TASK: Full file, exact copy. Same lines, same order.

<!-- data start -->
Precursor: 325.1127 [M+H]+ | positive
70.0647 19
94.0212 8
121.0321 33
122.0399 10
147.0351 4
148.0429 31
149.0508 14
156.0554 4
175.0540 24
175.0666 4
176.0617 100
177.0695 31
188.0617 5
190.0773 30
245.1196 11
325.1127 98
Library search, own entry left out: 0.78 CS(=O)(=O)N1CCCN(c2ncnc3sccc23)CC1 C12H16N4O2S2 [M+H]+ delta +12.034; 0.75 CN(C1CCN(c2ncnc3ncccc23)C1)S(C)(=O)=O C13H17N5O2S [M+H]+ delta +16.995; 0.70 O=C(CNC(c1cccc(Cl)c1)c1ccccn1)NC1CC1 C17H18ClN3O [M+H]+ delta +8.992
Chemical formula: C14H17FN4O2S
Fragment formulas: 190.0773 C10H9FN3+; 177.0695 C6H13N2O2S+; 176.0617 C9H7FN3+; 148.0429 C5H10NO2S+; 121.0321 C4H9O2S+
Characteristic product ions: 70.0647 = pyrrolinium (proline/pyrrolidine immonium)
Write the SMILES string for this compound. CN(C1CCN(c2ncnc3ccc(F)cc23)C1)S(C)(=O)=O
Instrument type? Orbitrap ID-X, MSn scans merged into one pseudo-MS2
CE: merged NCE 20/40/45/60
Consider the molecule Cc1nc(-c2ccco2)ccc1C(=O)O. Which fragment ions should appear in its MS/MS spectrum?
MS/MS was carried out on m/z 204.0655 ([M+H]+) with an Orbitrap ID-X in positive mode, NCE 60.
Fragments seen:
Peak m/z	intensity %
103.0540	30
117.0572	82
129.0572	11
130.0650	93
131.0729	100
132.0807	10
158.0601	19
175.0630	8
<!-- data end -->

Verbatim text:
Precursor: 325.1127 [M+H]+ | positive
70.0647 19
94.0212 8
121.0321 33
122.0399 10
147.0351 4
148.0429 31
149.0508 14
156.0554 4
175.0540 24
175.0666 4
176.0617 100
177.0695 31
188.0617 5
190.0773 30
245.1196 11
325.1127 98
Library search, own entry left out: 0.78 CS(=O)(=O)N1CCCN(c2ncnc3sccc23)CC1 C12H16N4O2S2 [M+H]+ delta +12.034; 0.75 CN(C1CCN(c2ncnc3ncccc23)C1)S(C)(=O)=O C13H17N5O2S [M+H]+ delta +16.995; 0.70 O=C(CNC(c1cccc(Cl)c1)c1ccccn1)NC1CC1 C17H18ClN3O [M+H]+ delta +8.992
Chemical formula: C14H17FN4O2S
Fragment formulas: 190.0773 C10H9FN3+; 177.0695 C6H13N2O2S+; 176.0617 C9H7FN3+; 148.0429 C5H10NO2S+; 121.0321 C4H9O2S+
Characteristic product ions: 70.0647 = pyrrolinium (proline/pyrrolidine immonium)
Write the SMILES string for this compound. CN(C1CCN(c2ncnc3ccc(F)cc23)C1)S(C)(=O)=O
Instrument type? Orbitrap ID-X, MSn scans merged into one pseudo-MS2
CE: merged NCE 20/40/45/60
Consider the molecule Cc1nc(-c2ccco2)ccc1C(=O)O. Which fragment ions should appear in its MS/MS spectrum?
MS/MS was carried out on m/z 204.0655 ([M+H]+) with an Orbitrap ID-X in positive mode, NCE 60.
Fragments seen:
Peak m/z	intensity %
103.0540	30
117.0572	82
129.0572	11
130.0650	93
131.0729	100
132.0807	10
158.0601	19
175.0630	8